A great cookie is made from fresh, quality ingredients, if you think of the little rounds and bars as just compact carriers of flavor, you'll see how important every stick of butter, ounce of chocolate, teaspoon of spice, and cup of nuts is to the end result. What you mix in is what you'll taste, so keep the phrase "quality in quality out" foremost in your mind as you shop for ingredients.
Making cookies also requires a heaping spoonful of patience. Chocolate must be melted slowly so it doesn't burn, butter and sugar must be beaten sufficiently until creamy, and, in many recipes, the dough must be chilled to provide the best rolling and baking results. It's important not to take shortcuts or else the taste and texture of the cookies will suffer.
There are two shortcuts, however, that you're free to take. Both of these, in a small but significant way, forever changed my cookie-baking routine for the better, allowing me to be more spontaneous and efficient.
1 Butter must be soft and pliable and properly creamed, but how often do we forget to take the sticks out of the refrigerator ahead of time? If you're very careful, butter can be softened in the microwave without affecting its usability. Here's how: Place one stick, still in its paper wrapping (or unwrap it and place it on a microwave-safe plate or a sheet of wax paper), in the microwave. Turn the machine on high for ten or eleven seconds. No more! You don't want to melt the butter, which would change the consistency of the dough and the cookies. When you lightly squeeze a stick of softened butter it should leave impressions of your fingers, but it shouldn't feel mushy. With this little trick, there's no more waiting for butter to soften before you can bake.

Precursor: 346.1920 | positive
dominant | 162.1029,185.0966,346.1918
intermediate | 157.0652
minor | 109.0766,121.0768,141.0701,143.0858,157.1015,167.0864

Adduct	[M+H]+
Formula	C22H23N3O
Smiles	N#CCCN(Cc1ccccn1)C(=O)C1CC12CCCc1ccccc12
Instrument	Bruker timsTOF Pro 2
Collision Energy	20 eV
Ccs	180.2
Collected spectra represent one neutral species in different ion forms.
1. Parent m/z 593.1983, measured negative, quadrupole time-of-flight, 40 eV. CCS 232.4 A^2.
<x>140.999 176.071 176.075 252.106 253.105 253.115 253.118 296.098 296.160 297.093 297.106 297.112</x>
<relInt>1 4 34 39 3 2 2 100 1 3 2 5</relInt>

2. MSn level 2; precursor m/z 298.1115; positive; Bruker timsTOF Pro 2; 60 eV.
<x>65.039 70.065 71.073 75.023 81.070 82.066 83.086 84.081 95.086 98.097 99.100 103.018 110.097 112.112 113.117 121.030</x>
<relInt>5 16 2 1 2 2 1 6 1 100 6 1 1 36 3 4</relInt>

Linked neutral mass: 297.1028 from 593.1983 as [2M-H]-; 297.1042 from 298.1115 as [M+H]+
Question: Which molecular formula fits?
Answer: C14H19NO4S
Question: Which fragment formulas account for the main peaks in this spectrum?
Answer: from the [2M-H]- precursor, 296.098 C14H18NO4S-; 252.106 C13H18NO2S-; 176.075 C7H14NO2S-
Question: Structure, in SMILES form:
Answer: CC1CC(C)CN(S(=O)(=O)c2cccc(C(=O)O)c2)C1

2 Try to be one step ahead of your oven. Have the next batch of cookies ready to go on a clean sheet of parchment paper. When a cookie sheet comes out of the oven, slide the parchment with the baked cookies onto a rack, and then slide the parchment with the formed dough onto the sheet and immediately place it in the oven. (Do this quickly because dough should never sit on a hot sheet for more than a few seconds.) Now there's no more waiting for hot cookie sheets to cool before they can be used again.
Otherwise, a cookie recipe, like all baking recipes, is a formula. Yes, that bowl full of yummy ingredients is bound up in the science of chemistry. So read through the recipe carefully, follow it precisely, and measure accurately; your cookie baking will not only be loads of fun but successful!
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From Christmas Cookies: 50 Recipes to Treasure for the Holiday Season. Published by HarperCollins Publishers Ltd. Copyright © 2008 by Lisa B. Zwirn. All rights reserved. Reprinted by permission of HarperCollins Publishers Ltd.